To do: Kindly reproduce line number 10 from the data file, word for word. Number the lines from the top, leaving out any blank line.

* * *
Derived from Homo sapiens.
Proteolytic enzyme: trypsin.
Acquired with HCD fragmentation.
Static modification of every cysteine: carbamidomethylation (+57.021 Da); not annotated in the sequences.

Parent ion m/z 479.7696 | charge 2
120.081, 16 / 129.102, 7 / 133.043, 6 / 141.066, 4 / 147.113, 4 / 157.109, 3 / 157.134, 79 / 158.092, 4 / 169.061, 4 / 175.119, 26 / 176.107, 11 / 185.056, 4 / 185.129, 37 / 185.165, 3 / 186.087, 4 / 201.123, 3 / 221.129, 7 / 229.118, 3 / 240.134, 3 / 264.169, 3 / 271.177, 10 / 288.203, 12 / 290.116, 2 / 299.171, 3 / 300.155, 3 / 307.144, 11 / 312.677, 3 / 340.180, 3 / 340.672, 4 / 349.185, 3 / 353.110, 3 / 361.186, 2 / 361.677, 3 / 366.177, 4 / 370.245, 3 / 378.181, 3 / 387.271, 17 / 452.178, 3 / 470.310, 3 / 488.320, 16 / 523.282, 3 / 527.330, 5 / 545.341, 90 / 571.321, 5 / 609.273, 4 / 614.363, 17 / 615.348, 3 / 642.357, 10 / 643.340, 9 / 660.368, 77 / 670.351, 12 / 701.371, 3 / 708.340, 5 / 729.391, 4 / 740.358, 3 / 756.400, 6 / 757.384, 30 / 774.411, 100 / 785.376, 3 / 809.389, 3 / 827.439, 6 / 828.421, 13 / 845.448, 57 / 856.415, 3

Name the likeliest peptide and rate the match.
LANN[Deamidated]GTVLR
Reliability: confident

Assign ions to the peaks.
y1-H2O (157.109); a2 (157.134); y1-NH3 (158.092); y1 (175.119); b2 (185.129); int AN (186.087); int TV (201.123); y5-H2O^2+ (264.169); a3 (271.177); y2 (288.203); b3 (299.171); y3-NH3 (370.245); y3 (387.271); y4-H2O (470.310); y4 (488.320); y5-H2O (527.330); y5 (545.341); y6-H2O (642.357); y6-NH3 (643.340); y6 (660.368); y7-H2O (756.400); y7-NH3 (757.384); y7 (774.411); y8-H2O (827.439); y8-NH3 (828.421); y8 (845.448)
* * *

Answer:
Assign ions to the peaks.